This is the first part of my presentation at the recent Refresh Conference in New Media at the Banff Centre . For those of you who have read my book, there is a wonderful discussion taking place in Professor Dene Grigar's graduate class at the Texas Woman's University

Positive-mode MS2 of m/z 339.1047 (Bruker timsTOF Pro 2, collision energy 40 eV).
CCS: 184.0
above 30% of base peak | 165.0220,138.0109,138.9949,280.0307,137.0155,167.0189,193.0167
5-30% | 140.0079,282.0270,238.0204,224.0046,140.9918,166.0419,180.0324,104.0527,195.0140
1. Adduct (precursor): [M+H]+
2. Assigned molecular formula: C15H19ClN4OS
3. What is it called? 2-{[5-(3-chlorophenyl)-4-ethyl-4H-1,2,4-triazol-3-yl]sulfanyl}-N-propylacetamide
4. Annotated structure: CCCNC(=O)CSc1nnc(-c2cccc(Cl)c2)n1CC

Moments in time — is that what remains of each event that the media covers? There is no giant archive in the sky or database on earth that could possibly record, organize and present the extraordinary wealth of information that now processes itself through every day, every instant, in tandem with every breath that humans take (with all due respect to Google). The flow of information is both circular and endless. To me this flow is an inherent part of what I call imagescapes and imageworlds. The challenge is how to find one or many vantage points that will facilitate analysis, interpretation and description and that will permit imageworlds and imagescapes to be understood beyond a simple phenomenological scrutiny of their surface characteristics. What methods of analysis will work best here and which methods have become less relevant? I would suggest that method (the many ways in which the analysis of phenomena is approached, analyzed and synthesized) is largely dependent on vantage point, which is a concept that is closely related to perspective and attitude. This means that not only is the phenomenon important, but also position, placement, who one is and why one has chosen one form of analysis over another (ideological, philosophical or personal) needs to be transparently visible.